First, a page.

Cam Newton Will Catch a Touchdown Pass This Season

Why my prediction will come true, and why it's not a big deal if it doesn't
PDA Photo via Flickr
Here's what Cam Newton will look like after he makes his first career touchdown catch.

I'm calling it now. Cam Newton will catch a pass for a touchdown for the Carolina Panthers this year.

I know. Cam is a quarterback. But Carolina runs the wildcat offense every once in a while. He's lined up in the slot a couple of times over the last three seasons. Armanti Edwards used to play quarterback at Appalachian State. Cam's a beefy guy. I bet he gets open. I bet Armanti lobs it up for him in the corner of the end zone. I bet it happens.

I'll probably be wrong. But you'll have to wait until the end of December to find out.

I'm making this prediction because ESPN's Jalen Rose predicted, somewhat cheekily, that Charlotte Bobcats owner, NBA legend and cigar enthusiast Michael Jordan would come out of retirement. For one game. For the Bobcats. Watch the video. Bill Simmons stares at him hard before saying, incredulously, "Are you serious?"

"Yes," said Rose.

"My God," said Simmons. He quickly pointed out that the NBA would have to waive a rule that prevents owners from playing. He started to go over the reasons why a move like that might make sense.

"See, the thing about you is, you know things," Simmons said, pointing at Rose, who laughed:

The video was posted yesterday. As of now it has more than 268,000 views. It sent some people into a tizzy. Could Jordan actually play? There's enough video out there showing a somewhat competent 50-year-old Jordan still able to shoot and so on. I mean, it probably won't happen. But it could happen.

There is this sly little thing you can do to get attention in sports media: make an outlandish but heartwarming prediction, one that gets people talking, and then hope that the actual resolution to said prediction happens far enough into the future that if you're wrong, nobody will remember. I'm sure that somebody will take it upon themselves to call out Jalen Rose at the end of the Bobcats season or sooner, but it will probably be in the form of a tweet or something short and disposable that nobody will care about anyway because really? Are we still talking about something Jalen Rose said eight months ago?

It's a case where the risk (somebody says you were wrong about a farfetched prediction) is far outweighed by the potential reward (Jordan actually plays, Rose becomes The Oracle of Delphi). It's the same reason why you buy a Powerball ticket. You're risking only two dollars to potentially win millions. You get something to talk about for that day ("The numbers correspond to my kids' birthdays!"). When you lose, you just shrug your shoulders and go on with your day. Nobody ever comes up to you and says "Your inability to predict the correct Powerball numbers erodes your credibility. Also, you were wrong about the cosmic significance of numbers associated with your children."

Deadspin has consistently pointed out this strategy of ESPN's, which is to turn a pundit's outrageous assertion into an actual news story that gets reported over the course of a day or two. It gives you a headline that you're almost certain to click on (Rose: MJ will play for the Bobcats). And it gets you talking about Jalen Rose and ESPN. It's a hot take. People click on hot takes. They're starting to confuse them with scoops. What does Jalen Rose know? Does he know something I don't? He laughed when he said it. WHAT DOES IT MEAN?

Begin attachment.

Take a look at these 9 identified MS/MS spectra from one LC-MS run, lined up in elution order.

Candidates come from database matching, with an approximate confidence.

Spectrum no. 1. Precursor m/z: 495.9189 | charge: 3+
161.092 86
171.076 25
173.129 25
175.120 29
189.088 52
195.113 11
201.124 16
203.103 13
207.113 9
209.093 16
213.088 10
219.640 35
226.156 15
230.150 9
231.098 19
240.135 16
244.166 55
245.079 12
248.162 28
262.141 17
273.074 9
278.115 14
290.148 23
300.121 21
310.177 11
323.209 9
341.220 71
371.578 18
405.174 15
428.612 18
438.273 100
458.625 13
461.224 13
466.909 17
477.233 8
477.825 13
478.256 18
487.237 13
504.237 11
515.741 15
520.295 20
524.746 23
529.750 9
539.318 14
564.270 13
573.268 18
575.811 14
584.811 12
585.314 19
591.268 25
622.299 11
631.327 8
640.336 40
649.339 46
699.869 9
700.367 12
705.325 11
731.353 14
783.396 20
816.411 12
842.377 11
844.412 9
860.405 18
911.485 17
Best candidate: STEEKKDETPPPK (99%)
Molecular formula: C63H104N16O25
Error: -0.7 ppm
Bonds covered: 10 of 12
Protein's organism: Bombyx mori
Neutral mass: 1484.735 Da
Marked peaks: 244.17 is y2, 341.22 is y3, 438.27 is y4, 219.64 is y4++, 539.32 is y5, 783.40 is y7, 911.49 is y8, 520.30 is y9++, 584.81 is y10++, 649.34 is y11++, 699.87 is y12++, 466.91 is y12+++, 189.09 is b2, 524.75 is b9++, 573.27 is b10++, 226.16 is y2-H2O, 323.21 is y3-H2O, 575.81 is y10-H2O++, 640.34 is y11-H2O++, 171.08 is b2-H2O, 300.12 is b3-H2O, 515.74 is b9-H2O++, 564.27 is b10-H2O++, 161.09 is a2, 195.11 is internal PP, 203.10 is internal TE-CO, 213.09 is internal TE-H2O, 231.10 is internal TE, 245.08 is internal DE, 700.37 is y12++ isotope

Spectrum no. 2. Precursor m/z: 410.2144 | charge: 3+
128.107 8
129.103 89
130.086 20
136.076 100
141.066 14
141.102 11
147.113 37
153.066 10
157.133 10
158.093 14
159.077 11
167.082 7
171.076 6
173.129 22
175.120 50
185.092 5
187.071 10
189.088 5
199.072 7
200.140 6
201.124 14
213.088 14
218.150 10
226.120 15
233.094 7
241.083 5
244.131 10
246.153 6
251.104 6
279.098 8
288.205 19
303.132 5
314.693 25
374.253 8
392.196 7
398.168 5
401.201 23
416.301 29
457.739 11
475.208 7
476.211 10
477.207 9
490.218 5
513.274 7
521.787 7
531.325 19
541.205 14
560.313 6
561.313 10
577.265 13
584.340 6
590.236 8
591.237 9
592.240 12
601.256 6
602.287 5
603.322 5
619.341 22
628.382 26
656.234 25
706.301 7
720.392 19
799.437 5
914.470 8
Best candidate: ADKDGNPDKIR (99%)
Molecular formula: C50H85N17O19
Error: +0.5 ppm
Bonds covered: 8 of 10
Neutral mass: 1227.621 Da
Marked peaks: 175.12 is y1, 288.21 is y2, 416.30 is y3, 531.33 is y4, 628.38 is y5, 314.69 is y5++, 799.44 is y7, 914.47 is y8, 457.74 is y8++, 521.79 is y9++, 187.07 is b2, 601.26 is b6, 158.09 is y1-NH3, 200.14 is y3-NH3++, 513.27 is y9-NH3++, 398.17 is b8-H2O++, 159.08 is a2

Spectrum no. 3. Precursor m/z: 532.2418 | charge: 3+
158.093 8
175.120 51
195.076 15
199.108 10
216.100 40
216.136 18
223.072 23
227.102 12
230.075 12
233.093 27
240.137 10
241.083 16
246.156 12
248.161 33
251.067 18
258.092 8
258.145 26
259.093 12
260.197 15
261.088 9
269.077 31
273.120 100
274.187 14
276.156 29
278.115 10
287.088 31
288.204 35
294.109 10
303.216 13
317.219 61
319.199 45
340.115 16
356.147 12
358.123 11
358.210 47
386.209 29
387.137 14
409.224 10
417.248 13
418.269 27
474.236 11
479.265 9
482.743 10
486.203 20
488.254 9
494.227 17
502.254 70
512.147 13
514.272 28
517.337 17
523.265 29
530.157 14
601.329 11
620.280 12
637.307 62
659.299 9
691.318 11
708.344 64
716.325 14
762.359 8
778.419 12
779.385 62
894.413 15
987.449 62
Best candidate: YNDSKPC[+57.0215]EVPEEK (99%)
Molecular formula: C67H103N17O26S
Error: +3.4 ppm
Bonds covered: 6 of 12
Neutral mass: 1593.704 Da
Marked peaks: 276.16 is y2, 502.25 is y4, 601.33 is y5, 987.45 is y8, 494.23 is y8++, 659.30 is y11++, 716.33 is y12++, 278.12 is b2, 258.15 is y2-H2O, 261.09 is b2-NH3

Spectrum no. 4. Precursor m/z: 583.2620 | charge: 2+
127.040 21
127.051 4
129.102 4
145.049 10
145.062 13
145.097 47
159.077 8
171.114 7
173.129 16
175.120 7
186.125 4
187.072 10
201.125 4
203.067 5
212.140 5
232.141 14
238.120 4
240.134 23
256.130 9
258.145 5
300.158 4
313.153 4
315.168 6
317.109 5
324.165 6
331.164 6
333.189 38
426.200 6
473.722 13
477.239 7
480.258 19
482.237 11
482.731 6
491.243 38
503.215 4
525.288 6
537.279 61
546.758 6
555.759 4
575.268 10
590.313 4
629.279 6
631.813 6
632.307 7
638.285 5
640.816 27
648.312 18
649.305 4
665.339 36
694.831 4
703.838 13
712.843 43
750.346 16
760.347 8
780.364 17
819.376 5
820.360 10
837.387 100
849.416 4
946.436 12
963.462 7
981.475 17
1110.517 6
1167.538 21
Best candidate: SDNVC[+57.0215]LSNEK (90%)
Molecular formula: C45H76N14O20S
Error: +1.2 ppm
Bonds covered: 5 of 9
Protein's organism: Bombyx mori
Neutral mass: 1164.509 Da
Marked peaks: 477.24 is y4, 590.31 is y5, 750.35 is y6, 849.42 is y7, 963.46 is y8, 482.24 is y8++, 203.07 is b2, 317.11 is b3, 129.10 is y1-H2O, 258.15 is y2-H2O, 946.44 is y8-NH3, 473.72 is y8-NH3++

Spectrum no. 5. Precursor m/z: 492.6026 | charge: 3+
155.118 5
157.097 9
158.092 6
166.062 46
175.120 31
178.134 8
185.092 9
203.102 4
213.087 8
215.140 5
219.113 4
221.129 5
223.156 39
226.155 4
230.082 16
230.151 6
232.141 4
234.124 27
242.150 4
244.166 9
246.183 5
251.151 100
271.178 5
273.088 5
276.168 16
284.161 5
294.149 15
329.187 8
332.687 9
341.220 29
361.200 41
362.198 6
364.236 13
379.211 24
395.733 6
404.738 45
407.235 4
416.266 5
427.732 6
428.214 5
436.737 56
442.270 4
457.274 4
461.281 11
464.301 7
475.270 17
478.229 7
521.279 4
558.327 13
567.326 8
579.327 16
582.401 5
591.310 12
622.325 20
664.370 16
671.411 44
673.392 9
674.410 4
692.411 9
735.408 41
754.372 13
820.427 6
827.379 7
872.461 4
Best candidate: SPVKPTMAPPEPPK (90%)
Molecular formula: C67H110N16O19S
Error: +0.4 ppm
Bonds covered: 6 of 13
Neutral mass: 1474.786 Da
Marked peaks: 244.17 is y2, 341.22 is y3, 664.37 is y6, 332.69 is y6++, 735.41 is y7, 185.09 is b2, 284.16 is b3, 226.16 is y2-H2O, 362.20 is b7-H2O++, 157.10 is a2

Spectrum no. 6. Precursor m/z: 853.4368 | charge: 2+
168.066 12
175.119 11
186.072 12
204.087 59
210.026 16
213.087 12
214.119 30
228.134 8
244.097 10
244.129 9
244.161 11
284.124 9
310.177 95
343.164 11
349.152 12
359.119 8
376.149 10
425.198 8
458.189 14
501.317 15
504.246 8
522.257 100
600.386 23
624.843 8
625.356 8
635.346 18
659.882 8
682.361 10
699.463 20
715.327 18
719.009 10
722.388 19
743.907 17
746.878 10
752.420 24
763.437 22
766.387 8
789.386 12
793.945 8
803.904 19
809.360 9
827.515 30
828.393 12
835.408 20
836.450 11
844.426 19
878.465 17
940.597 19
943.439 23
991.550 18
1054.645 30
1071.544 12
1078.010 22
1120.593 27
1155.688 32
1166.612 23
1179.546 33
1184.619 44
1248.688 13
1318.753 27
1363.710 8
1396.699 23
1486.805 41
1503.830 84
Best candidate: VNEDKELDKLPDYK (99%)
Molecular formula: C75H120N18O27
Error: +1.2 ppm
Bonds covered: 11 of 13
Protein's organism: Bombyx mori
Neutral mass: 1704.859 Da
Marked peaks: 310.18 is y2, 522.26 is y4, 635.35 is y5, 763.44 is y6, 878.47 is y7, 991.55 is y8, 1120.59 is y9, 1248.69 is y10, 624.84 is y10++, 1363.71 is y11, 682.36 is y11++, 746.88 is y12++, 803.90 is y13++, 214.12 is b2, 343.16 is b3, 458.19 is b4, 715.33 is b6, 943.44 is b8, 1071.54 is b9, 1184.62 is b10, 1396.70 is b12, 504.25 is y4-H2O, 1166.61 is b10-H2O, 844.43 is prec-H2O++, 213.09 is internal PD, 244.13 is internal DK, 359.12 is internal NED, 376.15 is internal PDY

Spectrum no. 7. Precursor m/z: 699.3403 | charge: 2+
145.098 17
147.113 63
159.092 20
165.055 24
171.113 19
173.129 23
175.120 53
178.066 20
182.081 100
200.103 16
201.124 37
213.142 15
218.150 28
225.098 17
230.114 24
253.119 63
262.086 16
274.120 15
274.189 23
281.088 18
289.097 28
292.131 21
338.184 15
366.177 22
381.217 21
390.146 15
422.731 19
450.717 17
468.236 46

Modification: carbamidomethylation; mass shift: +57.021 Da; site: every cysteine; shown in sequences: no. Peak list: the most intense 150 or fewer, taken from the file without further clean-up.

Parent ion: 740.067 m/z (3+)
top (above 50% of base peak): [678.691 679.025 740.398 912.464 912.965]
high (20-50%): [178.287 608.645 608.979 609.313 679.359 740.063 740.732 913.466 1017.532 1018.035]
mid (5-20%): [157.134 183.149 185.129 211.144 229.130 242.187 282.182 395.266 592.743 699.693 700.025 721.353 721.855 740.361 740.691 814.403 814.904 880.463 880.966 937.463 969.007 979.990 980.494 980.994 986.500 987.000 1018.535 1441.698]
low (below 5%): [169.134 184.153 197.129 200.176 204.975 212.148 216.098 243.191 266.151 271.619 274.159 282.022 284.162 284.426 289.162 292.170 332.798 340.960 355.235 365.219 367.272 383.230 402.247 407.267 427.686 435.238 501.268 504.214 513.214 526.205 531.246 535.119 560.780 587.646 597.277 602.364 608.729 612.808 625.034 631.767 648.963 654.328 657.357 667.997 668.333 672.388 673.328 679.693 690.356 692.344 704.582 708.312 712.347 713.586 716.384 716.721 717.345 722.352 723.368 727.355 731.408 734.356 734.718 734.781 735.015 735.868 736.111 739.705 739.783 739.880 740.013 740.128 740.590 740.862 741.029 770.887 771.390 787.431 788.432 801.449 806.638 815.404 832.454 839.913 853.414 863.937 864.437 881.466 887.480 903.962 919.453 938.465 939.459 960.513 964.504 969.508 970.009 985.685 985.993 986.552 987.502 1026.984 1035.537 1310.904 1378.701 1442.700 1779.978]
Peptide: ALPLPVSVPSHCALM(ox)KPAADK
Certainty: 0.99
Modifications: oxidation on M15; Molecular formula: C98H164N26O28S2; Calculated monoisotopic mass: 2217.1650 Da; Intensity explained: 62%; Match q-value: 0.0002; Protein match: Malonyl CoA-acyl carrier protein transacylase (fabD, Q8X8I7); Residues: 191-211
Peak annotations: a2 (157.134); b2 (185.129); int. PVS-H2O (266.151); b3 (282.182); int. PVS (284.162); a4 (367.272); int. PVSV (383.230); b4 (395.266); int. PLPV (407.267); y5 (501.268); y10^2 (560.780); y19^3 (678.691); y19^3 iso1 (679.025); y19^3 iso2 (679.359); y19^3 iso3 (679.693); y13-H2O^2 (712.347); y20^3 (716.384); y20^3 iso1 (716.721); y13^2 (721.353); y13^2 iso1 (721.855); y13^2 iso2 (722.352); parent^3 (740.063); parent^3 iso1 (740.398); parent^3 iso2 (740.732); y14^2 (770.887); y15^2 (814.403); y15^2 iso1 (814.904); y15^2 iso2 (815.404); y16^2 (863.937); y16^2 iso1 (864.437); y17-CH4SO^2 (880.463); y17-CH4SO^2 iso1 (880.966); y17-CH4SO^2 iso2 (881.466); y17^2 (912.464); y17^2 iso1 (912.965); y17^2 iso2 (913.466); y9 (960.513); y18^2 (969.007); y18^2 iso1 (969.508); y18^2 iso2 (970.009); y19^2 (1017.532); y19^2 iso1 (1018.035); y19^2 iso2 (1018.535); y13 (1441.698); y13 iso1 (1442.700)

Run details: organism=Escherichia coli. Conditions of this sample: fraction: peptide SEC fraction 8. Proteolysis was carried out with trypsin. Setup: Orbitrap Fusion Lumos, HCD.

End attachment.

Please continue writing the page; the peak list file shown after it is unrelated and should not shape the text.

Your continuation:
Predictions are easy. They get people talking. They tap into your dreams. It is far simpler to imagine what might happen that to actually keep track of what actually does happen. It's easy to create a bigger story from a shred of evidence. The Bobcats need publicity. I bet Jordan plays.

So it's with a big shrug that I wearily point out the first person to be right about the Panthers' decision to trade Jon Beason wasn't a high-fallutin' NFL reporter, nor an Observer beat writer. It was the anonymous @CelebsInCLT Twitter account, which had the news long before it was confirmed by the people who confirm such things before they're confirmed. Today, everybody's pointing out how credible @CelebsInCLT is because they predicted that the Panthers linebacker was being shipped off to the New York Giants. If @CelebsInCLT had been wrong, then meh, no big deal. It's just a Twitter account. But he wasn't wrong. All day I've been wondering. How did he know? How solid was his information? How did he beat everybody else? Did he just get lucky by reporting a rumor? Was he basing it on a shred of evidence? Or did he know for sure?

And here's the thing. @CelebsInCLT was right about Ryan Lochte too. I guess I'll never shake my head at another Emily Maynard sighting again.

Of course, we've seen what happens when people have a momentary lapse of credibility. Last September, a Channel 9 reporter sent out tweets saying the Yankees' Robinson Cano had tested positive for performance enhancing drugs. Nobody else was reporting it. He was sure of it. Until he wasn't. But by that time the rumor had spread and the Cano himself had to deny it and the reporter lost his job. And there's a chance that people actually will remember your prediction when it doesn't come true. Especially if you're a Carolina Panther. Especially if you put your prediction in a full page ad in the Charlotte Observer.

I might be right about Cam Newton. I bet he does catch a pass. I bet he does score a touchdown. Until it happens, mention my name. Link to my story. And if you think I'm wrong? Just wait.

Categories: Blog Links > Week in Inanity, The Buzz, Way Out